Panels - where there is more than one interviewee - are almost as bad.  They put an enormous amount of power in the hands of the chairman.  And, boy, do they exploit it.  What particularly annoys me about the process is the way chairmen will invariably ask each panellist a different question.  What are you supposed to do?  If you answer the chairman’s question you don’t answer the first question.  If you answer the first question - which is presumably the more important - it makes you sound as if you are avoiding the second.  You are damned if you do and damned if you don’t.

The other thing that annoys me about panels is the way that the rude and aggressive almost invariably come out on top.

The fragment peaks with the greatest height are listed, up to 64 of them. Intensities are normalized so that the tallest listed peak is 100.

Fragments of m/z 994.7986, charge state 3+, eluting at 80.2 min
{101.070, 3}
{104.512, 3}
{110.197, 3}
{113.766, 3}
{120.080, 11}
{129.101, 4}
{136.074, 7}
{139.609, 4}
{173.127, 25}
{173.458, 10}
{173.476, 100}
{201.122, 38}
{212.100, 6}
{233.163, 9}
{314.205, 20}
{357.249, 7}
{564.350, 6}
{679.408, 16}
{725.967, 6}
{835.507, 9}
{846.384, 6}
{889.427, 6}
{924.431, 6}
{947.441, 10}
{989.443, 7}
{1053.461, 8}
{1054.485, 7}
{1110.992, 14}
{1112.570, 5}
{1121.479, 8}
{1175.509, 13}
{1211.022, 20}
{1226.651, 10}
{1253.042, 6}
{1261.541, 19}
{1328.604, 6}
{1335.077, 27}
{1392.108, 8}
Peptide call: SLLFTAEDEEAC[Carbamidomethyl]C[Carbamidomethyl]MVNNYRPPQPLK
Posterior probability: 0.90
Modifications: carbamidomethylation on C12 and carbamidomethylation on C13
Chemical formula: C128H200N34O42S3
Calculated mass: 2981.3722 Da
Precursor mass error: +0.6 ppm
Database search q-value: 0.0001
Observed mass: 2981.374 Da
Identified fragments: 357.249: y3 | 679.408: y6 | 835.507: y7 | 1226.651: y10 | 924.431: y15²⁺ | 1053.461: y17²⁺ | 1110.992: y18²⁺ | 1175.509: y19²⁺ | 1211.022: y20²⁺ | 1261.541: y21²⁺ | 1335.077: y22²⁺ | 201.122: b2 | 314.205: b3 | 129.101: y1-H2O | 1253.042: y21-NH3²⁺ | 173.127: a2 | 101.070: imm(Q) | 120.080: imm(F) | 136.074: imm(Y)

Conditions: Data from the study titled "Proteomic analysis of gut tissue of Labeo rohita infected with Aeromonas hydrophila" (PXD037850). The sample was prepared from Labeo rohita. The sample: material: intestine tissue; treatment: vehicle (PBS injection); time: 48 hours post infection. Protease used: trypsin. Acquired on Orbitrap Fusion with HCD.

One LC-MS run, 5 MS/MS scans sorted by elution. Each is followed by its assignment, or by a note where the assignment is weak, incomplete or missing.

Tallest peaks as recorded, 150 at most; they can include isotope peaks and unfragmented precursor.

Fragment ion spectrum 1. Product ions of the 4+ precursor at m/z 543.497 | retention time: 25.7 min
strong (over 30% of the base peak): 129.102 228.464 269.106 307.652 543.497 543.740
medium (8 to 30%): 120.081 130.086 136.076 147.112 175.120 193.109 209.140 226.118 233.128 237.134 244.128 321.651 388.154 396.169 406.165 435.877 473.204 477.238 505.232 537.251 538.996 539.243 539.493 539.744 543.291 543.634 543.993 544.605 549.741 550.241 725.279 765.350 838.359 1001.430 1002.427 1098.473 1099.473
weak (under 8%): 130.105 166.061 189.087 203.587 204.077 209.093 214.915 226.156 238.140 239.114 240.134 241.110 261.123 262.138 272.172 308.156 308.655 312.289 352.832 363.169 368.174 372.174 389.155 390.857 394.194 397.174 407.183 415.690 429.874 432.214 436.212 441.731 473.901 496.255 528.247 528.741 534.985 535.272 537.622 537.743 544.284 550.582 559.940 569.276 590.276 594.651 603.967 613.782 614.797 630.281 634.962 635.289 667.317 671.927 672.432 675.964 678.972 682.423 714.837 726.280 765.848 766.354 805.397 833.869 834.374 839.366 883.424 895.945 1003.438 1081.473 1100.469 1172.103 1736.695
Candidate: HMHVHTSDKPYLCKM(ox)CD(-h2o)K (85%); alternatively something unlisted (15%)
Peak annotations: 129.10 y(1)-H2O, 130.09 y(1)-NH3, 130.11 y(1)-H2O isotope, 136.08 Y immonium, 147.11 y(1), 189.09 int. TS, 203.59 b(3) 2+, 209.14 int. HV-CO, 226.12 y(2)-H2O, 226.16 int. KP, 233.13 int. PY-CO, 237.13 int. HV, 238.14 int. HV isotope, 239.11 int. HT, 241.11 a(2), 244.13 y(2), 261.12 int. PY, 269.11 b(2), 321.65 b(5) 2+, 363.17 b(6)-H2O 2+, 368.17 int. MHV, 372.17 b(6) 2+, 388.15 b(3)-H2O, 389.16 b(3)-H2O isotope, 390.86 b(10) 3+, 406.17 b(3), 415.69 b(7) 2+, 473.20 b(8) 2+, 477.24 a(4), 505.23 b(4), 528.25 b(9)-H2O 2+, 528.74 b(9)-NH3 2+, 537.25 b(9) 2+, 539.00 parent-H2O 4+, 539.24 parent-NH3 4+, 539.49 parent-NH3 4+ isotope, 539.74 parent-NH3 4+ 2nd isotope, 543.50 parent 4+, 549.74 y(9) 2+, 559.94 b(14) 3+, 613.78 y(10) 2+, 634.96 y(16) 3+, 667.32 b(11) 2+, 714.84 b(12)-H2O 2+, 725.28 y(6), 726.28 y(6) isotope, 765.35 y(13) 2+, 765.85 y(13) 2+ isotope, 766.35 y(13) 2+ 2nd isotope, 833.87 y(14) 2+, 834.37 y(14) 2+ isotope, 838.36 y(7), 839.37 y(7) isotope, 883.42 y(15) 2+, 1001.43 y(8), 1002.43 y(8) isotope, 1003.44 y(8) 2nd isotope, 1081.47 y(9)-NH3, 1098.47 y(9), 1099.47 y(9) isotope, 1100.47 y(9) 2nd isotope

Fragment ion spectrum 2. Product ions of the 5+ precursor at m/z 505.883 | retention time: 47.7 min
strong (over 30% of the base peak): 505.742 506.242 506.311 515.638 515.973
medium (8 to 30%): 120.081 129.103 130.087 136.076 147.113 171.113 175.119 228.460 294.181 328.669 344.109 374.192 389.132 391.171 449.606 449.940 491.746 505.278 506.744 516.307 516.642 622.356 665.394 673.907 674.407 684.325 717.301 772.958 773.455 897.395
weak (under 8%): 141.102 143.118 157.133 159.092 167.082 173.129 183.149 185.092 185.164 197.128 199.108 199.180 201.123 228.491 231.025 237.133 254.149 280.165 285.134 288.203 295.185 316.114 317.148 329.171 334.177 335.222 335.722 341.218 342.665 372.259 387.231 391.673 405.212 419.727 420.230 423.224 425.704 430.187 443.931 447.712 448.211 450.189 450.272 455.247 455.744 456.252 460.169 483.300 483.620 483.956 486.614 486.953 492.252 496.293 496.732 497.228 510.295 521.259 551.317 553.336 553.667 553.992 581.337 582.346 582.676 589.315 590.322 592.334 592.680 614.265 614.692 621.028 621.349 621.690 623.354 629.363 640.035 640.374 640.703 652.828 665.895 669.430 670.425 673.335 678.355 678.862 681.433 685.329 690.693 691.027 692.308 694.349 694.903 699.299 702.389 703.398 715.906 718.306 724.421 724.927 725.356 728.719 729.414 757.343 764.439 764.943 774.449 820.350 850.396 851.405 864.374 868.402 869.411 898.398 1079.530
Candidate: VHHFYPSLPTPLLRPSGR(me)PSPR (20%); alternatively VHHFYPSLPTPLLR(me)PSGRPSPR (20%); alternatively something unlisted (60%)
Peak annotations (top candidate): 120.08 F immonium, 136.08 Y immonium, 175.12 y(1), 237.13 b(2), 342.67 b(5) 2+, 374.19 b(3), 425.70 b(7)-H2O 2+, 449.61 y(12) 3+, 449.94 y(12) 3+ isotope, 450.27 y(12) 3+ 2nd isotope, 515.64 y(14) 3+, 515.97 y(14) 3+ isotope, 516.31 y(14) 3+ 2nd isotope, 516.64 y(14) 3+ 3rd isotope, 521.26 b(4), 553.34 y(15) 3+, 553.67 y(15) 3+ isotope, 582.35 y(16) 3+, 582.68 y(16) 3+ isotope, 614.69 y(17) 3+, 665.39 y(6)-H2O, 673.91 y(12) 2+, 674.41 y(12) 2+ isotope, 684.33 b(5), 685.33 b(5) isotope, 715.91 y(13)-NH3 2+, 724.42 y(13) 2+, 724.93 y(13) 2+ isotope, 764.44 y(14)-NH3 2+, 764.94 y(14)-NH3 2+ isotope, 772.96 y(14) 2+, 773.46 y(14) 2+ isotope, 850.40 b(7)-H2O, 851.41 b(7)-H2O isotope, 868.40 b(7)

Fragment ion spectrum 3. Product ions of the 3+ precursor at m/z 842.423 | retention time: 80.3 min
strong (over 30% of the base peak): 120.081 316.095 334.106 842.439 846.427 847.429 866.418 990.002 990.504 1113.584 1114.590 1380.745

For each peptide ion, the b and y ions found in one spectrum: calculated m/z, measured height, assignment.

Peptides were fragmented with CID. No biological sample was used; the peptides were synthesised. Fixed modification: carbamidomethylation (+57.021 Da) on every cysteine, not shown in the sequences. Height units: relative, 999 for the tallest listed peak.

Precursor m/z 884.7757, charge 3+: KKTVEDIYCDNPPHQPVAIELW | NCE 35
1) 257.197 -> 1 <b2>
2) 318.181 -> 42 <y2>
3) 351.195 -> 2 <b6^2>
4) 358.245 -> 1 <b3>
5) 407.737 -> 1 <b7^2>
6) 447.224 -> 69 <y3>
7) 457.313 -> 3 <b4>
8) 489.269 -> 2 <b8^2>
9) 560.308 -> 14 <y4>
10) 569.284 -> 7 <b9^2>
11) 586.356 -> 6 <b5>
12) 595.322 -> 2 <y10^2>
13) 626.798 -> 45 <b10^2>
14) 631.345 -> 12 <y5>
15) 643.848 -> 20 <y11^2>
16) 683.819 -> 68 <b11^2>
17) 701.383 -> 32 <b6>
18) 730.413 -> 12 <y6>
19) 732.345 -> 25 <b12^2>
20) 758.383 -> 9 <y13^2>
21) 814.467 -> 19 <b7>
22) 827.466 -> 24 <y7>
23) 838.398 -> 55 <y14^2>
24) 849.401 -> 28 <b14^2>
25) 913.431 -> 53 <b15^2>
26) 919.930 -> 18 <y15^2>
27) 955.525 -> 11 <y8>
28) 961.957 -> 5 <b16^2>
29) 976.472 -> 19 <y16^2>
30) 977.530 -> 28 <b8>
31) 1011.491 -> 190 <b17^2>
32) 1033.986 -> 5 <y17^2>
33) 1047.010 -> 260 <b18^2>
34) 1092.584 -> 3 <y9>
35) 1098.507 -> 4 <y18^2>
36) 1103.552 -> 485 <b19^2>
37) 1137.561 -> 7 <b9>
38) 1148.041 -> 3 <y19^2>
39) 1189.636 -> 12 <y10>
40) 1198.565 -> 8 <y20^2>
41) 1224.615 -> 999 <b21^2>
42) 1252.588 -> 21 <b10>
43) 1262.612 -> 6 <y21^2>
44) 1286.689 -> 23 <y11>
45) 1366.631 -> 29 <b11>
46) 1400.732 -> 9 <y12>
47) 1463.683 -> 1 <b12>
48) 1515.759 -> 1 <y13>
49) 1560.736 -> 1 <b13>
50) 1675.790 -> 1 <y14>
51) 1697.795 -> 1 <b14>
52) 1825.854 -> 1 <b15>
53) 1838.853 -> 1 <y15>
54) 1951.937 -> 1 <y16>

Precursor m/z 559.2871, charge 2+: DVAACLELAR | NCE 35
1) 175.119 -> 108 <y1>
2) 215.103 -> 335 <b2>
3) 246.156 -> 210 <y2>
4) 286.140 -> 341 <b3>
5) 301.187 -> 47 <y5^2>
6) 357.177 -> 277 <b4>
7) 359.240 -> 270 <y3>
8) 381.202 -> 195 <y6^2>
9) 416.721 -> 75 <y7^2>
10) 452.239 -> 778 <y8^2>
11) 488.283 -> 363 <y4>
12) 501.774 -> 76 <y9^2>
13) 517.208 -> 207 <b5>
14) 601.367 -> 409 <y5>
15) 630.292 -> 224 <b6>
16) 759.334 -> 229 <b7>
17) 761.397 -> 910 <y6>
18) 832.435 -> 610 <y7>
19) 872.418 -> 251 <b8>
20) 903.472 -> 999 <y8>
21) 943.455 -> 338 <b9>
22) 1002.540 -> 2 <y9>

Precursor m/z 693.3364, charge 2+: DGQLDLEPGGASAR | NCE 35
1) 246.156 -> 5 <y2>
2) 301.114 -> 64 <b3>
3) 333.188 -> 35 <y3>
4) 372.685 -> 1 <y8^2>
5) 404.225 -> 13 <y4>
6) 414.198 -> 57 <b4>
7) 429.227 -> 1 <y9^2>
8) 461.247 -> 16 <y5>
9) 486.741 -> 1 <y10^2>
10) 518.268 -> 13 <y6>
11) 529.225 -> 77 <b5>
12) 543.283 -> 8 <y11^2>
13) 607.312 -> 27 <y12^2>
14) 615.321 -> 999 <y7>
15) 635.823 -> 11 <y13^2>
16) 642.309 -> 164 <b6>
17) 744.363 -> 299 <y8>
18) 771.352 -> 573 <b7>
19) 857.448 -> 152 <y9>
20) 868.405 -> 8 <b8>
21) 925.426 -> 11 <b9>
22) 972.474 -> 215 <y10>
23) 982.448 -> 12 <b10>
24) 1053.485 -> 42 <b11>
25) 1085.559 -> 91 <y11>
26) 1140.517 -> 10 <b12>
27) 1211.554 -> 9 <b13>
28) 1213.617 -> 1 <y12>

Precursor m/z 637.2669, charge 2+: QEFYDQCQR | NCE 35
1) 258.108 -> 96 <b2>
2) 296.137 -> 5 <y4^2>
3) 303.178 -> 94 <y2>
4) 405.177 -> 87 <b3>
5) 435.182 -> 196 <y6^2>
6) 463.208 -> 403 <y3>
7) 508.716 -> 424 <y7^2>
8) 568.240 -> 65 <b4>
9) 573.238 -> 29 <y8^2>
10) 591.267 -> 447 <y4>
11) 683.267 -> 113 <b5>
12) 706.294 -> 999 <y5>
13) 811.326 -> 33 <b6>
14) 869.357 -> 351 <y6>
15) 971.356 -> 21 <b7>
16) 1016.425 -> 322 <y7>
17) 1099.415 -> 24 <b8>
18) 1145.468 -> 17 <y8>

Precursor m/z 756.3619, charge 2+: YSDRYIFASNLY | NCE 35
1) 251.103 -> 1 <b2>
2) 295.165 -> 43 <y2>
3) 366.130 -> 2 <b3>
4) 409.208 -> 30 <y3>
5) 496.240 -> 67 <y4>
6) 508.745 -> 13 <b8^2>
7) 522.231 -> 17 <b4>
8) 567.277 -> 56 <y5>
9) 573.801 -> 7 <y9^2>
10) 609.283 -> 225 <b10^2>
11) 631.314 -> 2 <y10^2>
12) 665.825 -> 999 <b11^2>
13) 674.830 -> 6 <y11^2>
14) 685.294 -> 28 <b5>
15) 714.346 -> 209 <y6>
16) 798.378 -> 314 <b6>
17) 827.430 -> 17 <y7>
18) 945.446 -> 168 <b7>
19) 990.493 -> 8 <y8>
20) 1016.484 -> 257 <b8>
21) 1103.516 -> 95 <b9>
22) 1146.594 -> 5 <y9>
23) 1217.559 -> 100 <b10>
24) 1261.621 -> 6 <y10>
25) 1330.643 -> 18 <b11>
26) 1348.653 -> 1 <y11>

Which leaves one-to-one live.  If you have a choice this is the one to go for.  This is the one where the media have the least amount of control.  You can say “fuck” and there’s nothing they can do about it.  Not that I advise that you do that.

Part II here.

16 May 2010
I've only just got round to listening to Michael Jennings's interview with James Waterton in Hanoi. And I'm glad I did. So, the Vietnamese are a lot more relaxed than the Chinese? I didn't know that. And Australians move away because Australia's too clean? I didn't know that either.

I even liked all that honking in the background.